Wednesday, November 18, 2015

Are Covenants Not To Compete Enforceable?

The short answer is that a Non-Compete Agreement will be enforced if it is necessary to protect a legitimate business interest and it is reasonable as to: 1. Time 2. Geography or distance, and 3. Scope except in such states as California that do not allow these agreements.

Typically, two to three years is reasonable for an employee and five years is reasonable for a seller of a business. The distance that is reasonable is largely dictated by whether you are in an urban market or a rural market. A ten or twenty mile agreement may be reasonable in rural Vermont or New Hampshire whereas a three or five mile agreement might be unreasonable in downtown Boston. The scope of the agreement is typically reasonable if it only restricts those elements that are needed to protect legitimate business interests. For example it would be unreasonable to restrict a seller of a Veterinary Practice from opening up a pet store or an animal shelter.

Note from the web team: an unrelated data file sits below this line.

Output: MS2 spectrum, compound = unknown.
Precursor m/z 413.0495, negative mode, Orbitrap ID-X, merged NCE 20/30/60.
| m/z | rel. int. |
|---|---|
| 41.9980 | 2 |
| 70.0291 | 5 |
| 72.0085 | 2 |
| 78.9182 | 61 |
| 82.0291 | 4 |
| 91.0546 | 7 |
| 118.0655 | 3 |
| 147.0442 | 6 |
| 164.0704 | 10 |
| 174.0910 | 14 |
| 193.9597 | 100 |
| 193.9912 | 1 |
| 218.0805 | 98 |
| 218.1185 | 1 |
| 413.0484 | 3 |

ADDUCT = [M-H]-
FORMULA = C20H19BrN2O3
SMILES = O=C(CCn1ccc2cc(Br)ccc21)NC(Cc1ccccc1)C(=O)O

Each of the 50 states in this country has its own common law, recent case rulings and statutes and therefore, this article states only general principles, and those principles may differ slightly in your jurisdiction. If you are asked to sign a Non-Compete Agreement or if you would like an employee sign a Non-Compete Agreement, please consult a local attorney.

The Courts have been more willing to enforce Non-Compete Agreements when you are the seller of a business than when you are an employee. The reason for this distinction appears to be that part of the purchase price of the business included the Non-Compete Agreement and for equitable reasons the seller should not be allowed to take back what he has been compensated for and sold. Conversely, the Courts are reluctant to enforce Non-Compete Agreements that are an undue burden on an employee or where there has been a high degree of unequal bargaining power.

Who determines if a Non-Compete Agreement is enforceable? Because these agreements are enforceable in equity and not in law, the decision as to enforcement is made by a trial judge and not a jury. While a competent attorney should be able to render an accurate opinion as to the enforceability of an agreement, trial judges do not always know the law and they do make mistakes. If a trial judge makes a ruling that is “clearly erroneous” you might be able to get the decision overturned on appeal, but appeals can be very costly.


Non-Compete Agreements are serious legal documents. Please consult an attorney before signing one or if you think you might be violating an agreement. If you are an employer, resist the temptation of downloading boilerplate forms and have a local attorney draft your agreement.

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